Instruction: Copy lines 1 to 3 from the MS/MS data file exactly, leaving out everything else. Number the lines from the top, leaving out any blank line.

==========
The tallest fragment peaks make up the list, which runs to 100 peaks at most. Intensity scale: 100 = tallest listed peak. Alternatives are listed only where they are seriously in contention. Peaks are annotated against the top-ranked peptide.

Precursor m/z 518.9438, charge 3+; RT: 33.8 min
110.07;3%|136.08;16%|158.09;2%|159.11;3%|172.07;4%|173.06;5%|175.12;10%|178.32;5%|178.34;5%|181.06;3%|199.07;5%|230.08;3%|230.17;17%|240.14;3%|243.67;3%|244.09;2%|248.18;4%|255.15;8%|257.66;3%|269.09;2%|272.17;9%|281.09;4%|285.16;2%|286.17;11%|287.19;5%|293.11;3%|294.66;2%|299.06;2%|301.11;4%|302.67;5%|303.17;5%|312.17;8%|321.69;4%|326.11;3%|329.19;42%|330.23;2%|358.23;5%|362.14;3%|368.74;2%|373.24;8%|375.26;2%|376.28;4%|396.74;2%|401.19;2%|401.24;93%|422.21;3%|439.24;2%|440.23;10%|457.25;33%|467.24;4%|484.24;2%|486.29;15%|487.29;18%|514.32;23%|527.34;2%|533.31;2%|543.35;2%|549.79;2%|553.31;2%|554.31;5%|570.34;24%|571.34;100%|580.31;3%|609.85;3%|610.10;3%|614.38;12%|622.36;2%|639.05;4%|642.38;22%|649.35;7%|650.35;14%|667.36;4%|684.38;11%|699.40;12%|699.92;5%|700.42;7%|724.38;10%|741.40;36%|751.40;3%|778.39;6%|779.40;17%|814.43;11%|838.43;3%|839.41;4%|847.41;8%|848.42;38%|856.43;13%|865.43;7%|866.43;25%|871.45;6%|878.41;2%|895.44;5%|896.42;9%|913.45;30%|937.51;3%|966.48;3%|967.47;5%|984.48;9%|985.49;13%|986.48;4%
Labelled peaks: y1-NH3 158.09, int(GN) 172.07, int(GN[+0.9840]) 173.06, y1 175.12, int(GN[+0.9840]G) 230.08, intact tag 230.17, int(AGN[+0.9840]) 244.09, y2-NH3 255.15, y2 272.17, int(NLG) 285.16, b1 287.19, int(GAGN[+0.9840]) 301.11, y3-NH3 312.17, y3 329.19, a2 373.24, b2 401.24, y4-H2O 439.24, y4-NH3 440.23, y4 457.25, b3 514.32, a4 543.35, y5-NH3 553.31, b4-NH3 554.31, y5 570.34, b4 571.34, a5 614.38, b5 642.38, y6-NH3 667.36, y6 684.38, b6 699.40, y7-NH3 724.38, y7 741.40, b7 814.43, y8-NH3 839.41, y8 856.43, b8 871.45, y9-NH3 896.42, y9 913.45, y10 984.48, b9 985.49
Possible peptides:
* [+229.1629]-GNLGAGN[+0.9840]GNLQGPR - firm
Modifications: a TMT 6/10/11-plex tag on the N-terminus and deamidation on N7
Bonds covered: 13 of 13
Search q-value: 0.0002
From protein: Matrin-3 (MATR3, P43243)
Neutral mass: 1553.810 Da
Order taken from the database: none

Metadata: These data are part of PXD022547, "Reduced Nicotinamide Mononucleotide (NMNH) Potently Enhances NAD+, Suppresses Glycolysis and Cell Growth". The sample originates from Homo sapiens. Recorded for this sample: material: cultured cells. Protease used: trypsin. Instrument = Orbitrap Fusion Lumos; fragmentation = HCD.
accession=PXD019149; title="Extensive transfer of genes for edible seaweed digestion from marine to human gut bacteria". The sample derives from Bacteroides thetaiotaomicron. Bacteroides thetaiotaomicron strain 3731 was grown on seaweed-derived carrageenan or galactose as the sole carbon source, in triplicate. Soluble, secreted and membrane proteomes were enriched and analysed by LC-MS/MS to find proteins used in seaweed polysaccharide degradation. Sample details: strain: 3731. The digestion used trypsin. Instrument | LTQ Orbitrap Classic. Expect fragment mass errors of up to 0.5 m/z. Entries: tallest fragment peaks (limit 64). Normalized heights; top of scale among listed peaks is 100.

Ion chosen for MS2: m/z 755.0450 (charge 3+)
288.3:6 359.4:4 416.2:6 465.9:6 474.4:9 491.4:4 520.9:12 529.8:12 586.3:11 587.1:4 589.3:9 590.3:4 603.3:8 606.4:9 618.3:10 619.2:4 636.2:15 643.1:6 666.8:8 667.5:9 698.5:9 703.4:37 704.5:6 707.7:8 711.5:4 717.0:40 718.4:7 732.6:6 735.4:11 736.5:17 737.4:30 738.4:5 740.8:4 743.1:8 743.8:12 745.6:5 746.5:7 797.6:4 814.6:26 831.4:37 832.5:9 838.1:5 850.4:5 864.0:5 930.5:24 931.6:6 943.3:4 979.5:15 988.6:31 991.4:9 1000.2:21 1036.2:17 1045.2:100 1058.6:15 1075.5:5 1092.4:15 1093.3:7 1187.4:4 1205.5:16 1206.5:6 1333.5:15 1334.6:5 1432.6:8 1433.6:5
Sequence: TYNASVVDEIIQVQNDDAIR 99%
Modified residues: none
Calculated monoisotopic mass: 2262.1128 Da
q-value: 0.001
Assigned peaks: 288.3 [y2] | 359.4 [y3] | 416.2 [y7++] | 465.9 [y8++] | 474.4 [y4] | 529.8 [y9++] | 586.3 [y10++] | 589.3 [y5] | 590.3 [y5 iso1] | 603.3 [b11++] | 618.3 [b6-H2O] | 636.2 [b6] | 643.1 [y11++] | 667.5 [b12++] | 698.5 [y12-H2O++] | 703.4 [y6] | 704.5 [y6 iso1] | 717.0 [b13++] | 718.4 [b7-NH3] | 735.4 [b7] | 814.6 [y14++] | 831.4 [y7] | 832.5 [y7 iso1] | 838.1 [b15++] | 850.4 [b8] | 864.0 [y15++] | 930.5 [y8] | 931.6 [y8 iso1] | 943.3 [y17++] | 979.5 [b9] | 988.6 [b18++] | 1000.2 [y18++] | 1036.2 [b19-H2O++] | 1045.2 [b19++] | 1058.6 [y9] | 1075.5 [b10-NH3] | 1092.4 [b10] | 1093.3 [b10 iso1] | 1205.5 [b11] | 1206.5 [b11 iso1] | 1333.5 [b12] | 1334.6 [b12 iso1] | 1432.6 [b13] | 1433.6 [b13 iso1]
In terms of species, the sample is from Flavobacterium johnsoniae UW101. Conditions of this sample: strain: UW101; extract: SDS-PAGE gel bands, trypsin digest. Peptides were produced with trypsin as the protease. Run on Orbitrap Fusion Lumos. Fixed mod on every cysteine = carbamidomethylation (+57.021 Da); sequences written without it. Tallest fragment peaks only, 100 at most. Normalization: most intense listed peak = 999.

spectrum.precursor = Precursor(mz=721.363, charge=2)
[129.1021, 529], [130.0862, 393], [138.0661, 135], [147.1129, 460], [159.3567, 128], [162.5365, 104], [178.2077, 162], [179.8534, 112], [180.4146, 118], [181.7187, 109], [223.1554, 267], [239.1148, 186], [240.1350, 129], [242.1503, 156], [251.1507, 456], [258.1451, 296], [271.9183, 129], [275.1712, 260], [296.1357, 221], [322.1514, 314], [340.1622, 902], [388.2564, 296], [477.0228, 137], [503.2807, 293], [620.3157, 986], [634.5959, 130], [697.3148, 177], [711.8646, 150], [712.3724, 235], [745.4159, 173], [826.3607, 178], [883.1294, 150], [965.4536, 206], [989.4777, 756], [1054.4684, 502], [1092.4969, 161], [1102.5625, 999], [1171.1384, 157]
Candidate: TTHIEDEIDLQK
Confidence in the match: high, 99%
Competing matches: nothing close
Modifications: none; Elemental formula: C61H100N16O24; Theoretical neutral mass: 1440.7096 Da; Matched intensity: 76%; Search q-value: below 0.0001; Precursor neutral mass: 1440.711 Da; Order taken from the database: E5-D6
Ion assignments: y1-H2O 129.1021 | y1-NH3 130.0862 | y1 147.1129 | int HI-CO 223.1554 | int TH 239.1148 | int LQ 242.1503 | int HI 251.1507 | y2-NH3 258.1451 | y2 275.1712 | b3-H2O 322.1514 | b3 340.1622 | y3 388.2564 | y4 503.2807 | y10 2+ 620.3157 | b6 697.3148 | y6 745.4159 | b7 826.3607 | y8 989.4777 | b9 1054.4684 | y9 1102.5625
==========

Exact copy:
The tallest fragment peaks make up the list, which runs to 100 peaks at most. Intensity scale: 100 = tallest listed peak. Alternatives are listed only where they are seriously in contention. Peaks are annotated against the top-ranked peptide.

Precursor m/z 518.9438, charge 3+; RT: 33.8 min
110.07;3%|136.08;16%|158.09;2%|159.11;3%|172.07;4%|173.06;5%|175.12;10%|178.32;5%|178.34;5%|181.06;3%|199.07;5%|230.08;3%|230.17;17%|240.14;3%|243.67;3%|244.09;2%|248.18;4%|255.15;8%|257.66;3%|269.09;2%|272.17;9%|281.09;4%|285.16;2%|286.17;11%|287.19;5%|293.11;3%|294.66;2%|299.06;2%|301.11;4%|302.67;5%|303.17;5%|312.17;8%|321.69;4%|326.11;3%|329.19;42%|330.23;2%|358.23;5%|362.14;3%|368.74;2%|373.24;8%|375.26;2%|376.28;4%|396.74;2%|401.19;2%|401.24;93%|422.21;3%|439.24;2%|440.23;10%|457.25;33%|467.24;4%|484.24;2%|486.29;15%|487.29;18%|514.32;23%|527.34;2%|533.31;2%|543.35;2%|549.79;2%|553.31;2%|554.31;5%|570.34;24%|571.34;100%|580.31;3%|609.85;3%|610.10;3%|614.38;12%|622.36;2%|639.05;4%|642.38;22%|649.35;7%|650.35;14%|667.36;4%|684.38;11%|699.40;12%|699.92;5%|700.42;7%|724.38;10%|741.40;36%|751.40;3%|778.39;6%|779.40;17%|814.43;11%|838.43;3%|839.41;4%|847.41;8%|848.42;38%|856.43;13%|865.43;7%|866.43;25%|871.45;6%|878.41;2%|895.44;5%|896.42;9%|913.45;30%|937.51;3%|966.48;3%|967.47;5%|984.48;9%|985.49;13%|986.48;4%